The incoming head of the federal student loan office is a former top dog at the Consumer Financial Protection Bureau whose tenure there was marked by allegations of racism and sexism.
The Biden administration tapped Richard Cordray last week to serve as chief operating officer of the Education Department’s Office of Federal Student Aid, where he will oversee the country’s ballooning $1.7 trillion federal student loan portfolio. According to a former CFPB employee and outside investigator, Cordray and other bureau leaders perpetuated a culture of discrimination and intimidation at the CFPB.
Cordray's past leadership could pose a problem for the Biden administration as it attempts to recast student loans as a racial justice issue. Black Americans have on average $25,000 more in student loans than their white peers four years after graduation, studies have shown. Minority borrowers are also more likely to fall behind on repaying their loans. The administration has discussed eliminating $10,000 in student loan debt per borrower in an attempt to achieve racial equity.
Former CFPB general counsel Angela Martin accused Cordray at a House subcommittee hearing of encouraging a discriminatory work environment, Politico reported. The hearing followed a damning report from the American Banker that found that bureau management had a "pattern" of giving white employees higher marks than their black peers on performance evaluations.
Martin testified at the hearing that the CFPB’s consumer response division, which at the time was staffed mostly by African Americans, was often internally referred to as "the plantation" or "cesspool." Black employees working there told Martin it was "extremely hard" to leave the division.
One employee who had immigrated to the United States told Martin that managers called him an "effing foreigner" in a meeting. A disabled man was punished with low evaluation marks after the bureau refused to accommodate for his disability, violating the Rehabilitation Act. The agency was forced to admit it discriminated against the employee after he spoke out.
Cordray allegedly asked Martin to have her lawyers back off after she filed a discrimination complaint through the Equal Employment Opportunity office, as he claimed he was trying to get her a job in the CFPB’s enforcement division. Martin said she settled the complaint but did not receive the job.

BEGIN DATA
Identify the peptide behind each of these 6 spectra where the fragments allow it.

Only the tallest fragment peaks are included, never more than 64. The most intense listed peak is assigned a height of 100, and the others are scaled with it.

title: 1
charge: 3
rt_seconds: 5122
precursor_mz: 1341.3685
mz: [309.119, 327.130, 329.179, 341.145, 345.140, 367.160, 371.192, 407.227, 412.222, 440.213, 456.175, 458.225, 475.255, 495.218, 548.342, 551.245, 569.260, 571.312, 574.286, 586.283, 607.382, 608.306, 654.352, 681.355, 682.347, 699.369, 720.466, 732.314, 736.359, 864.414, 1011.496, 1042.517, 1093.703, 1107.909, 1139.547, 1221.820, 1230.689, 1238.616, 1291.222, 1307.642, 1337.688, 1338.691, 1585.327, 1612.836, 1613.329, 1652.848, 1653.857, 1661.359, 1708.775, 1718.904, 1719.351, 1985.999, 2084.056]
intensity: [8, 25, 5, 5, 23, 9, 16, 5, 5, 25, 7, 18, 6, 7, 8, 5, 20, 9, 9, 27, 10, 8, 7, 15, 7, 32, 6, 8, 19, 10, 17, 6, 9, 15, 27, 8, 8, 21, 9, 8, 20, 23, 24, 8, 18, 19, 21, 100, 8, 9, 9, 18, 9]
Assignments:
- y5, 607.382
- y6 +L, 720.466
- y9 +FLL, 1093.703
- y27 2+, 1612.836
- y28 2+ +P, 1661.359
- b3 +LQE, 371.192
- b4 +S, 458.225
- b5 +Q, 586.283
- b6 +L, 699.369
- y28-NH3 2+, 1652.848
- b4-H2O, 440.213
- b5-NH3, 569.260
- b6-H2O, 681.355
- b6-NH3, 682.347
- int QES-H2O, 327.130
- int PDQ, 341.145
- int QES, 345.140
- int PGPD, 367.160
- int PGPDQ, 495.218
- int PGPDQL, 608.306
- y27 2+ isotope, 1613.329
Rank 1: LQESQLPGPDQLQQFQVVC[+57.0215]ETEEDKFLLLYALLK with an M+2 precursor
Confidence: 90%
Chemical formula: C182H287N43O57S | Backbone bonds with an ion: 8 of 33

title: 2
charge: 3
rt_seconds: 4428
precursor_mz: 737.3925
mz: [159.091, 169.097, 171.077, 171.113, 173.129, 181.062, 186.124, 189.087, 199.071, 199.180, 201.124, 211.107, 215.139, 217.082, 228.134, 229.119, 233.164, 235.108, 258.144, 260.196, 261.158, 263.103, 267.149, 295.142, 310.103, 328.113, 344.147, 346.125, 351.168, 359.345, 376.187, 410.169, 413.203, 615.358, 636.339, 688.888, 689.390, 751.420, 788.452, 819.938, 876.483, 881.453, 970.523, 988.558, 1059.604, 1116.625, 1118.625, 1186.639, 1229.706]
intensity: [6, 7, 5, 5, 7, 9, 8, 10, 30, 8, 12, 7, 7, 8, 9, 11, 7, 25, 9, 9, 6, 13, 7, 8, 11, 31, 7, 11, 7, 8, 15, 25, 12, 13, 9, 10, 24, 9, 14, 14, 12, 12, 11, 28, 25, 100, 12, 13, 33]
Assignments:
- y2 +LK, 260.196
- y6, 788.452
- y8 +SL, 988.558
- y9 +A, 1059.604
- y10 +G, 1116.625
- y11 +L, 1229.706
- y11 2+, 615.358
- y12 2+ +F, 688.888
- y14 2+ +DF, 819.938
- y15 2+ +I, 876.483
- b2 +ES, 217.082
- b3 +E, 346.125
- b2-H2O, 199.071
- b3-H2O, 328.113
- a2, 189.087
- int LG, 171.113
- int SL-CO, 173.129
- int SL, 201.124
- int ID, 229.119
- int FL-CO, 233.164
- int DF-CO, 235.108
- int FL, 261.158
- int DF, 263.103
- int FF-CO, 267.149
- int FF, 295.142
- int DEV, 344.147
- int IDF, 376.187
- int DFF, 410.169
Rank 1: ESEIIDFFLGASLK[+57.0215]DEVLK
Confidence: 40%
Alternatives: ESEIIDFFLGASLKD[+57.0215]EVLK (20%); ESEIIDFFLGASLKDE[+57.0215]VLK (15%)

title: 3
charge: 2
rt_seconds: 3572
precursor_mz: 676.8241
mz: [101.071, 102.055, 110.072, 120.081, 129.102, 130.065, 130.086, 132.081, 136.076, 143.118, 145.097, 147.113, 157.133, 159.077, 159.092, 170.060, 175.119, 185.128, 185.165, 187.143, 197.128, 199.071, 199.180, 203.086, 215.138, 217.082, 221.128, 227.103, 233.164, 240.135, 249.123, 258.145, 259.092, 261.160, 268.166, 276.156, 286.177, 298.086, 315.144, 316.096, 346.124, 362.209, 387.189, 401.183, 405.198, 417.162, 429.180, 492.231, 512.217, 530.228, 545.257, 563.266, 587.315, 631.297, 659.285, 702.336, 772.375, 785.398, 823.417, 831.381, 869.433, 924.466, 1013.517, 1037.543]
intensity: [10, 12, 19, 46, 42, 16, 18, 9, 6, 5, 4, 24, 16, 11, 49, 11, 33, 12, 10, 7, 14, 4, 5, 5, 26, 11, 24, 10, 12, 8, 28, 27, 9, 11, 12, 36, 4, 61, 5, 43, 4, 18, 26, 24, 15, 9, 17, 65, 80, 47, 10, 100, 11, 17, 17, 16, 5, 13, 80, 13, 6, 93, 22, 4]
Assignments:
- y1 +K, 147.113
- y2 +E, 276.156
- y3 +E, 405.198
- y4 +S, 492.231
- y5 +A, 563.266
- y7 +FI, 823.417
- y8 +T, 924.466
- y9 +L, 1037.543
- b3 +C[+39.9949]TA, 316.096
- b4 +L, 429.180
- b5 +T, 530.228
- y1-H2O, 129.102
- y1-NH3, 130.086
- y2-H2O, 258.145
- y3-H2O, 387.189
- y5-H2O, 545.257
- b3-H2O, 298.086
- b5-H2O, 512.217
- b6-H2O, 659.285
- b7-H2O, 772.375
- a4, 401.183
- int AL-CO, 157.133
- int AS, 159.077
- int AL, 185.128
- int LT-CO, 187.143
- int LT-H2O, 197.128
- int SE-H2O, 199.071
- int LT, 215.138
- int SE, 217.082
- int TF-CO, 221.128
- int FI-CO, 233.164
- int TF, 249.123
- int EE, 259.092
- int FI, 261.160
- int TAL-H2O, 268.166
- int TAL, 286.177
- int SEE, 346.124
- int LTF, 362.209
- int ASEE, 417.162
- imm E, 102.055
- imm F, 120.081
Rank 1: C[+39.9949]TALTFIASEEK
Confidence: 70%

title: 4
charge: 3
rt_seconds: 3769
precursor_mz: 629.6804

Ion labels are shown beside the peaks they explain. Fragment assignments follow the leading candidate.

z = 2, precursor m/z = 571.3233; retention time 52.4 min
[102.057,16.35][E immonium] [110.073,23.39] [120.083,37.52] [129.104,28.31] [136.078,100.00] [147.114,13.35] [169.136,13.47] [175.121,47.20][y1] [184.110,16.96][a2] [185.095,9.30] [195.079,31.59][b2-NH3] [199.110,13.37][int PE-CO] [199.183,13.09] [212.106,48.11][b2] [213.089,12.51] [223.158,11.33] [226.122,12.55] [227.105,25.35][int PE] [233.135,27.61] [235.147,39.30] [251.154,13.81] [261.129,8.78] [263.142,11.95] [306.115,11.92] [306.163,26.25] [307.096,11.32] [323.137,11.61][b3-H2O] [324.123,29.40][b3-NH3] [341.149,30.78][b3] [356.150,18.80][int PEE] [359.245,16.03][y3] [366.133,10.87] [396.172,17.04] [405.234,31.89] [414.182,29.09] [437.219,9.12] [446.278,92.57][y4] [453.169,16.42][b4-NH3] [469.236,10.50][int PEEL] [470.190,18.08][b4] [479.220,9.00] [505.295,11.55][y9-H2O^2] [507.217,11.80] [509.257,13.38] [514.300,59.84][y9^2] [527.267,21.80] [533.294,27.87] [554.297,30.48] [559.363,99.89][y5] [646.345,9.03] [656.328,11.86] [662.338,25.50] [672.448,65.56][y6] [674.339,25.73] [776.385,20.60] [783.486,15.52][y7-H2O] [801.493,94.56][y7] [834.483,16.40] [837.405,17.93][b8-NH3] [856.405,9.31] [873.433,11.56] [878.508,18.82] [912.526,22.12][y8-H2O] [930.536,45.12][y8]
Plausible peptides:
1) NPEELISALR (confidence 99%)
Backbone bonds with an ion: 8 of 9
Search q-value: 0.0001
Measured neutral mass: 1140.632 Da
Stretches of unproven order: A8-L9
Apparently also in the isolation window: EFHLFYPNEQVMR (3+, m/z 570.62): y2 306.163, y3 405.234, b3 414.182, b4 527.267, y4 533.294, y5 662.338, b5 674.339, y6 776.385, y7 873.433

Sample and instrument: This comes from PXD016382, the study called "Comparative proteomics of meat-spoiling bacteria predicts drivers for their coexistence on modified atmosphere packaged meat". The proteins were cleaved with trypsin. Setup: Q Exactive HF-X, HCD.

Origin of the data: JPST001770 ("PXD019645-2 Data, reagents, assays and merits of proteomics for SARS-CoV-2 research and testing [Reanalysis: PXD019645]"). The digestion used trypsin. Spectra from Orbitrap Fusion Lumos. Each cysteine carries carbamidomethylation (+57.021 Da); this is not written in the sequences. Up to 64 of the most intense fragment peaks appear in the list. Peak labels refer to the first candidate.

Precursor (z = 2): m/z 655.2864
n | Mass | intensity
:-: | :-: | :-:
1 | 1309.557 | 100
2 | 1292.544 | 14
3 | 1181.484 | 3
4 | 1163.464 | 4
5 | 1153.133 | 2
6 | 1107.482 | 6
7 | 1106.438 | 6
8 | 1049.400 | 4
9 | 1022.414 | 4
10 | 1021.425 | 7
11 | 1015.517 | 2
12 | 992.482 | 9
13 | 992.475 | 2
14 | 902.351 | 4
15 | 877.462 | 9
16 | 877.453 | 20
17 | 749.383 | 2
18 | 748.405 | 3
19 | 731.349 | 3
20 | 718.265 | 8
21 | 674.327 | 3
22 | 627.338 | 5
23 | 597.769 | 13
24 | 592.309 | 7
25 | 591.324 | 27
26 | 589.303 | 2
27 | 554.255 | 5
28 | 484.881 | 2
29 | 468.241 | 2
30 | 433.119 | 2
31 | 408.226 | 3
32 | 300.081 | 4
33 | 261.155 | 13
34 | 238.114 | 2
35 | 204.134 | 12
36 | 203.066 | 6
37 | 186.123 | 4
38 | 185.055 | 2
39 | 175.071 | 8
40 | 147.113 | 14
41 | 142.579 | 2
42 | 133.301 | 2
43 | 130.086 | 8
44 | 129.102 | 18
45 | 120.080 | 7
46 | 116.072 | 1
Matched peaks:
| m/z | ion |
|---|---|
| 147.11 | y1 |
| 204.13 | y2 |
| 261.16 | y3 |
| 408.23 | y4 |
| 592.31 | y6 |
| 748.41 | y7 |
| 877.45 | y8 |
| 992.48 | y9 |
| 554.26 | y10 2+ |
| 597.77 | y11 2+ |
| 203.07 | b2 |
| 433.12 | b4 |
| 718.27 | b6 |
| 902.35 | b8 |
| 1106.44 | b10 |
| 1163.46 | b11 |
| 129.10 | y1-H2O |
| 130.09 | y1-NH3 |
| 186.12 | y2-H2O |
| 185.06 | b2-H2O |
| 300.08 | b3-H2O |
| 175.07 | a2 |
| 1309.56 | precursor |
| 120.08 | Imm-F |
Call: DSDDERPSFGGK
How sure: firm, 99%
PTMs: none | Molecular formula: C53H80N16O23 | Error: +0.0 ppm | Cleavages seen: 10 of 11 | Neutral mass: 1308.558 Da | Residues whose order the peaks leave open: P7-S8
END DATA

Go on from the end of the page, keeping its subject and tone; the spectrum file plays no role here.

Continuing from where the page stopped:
Following the American Banker report, a Government Accountability Office survey in 2016 found that roughly a quarter of the CFPB’s female and minority employees said they faced discrimination in the workplace.
Cordray, who took the helm of the CFPB in 2012 as a recess appointment, also faced scrutiny for his financial decisions. Cordray won the "Porker of the Month" award from Citizens Against Government Waste, a watchdog group, after he commissioned a $216 million, taxpayer-funded facelift for the CFPB's office. The CFPB leased additional temporary offices for $22.3 million from Neil Bluhm, a longtime friend and campaign fundraiser for President Barack Obama.
In a statement announcing Cordray’s selection, Education Secretary Miguel Cardona said Cordray has "a strong track record" in public service.
"It is critical that students and student loan borrowers can depend on the Department of Education for help paying for college, support in repaying loans, and strong oversight of postsecondary institutions," Cardona said. "Cordray has a strong track record as a dedicated public servant who can tackle big challenges and get results."
The Education Department did not respond to the Washington Free Beacon’s request for comment in time for publication.
The CFPB under Cordray allegedly falsified documents in order to fine a Texas-based payday lending company that the bureau accused of pushing borrowers "into a cycle of debt."
Former CFPB employee Cassandra Jackson said she was ousted after refusing to alter the documents. Jackson sent a letter to former attorney general Jeff Sessions asking for the Justice Department to investigate the matter, in which she accused higher-ups of "widespread racism and gender discrimination."
After the case agains the Texas company was settled, Cordray sent a bureau-wide email giving "kudos" to the CFPB employees who handled the case.
Cordray, a former Ohio attorney general, stepped down from his role at CFPB in 2017 to launch an unsuccessful gubernatorial campaign.
Cordray is not the first Education Department pick to face allegations of intimidation. Four women claimed in a lawsuit that Cindy Marten, Biden’s pick for deputy secretary of education, bullied them and ignored their complaints of sexual harassment against a teacher while she was the superintendent of the San Diego Unified School District.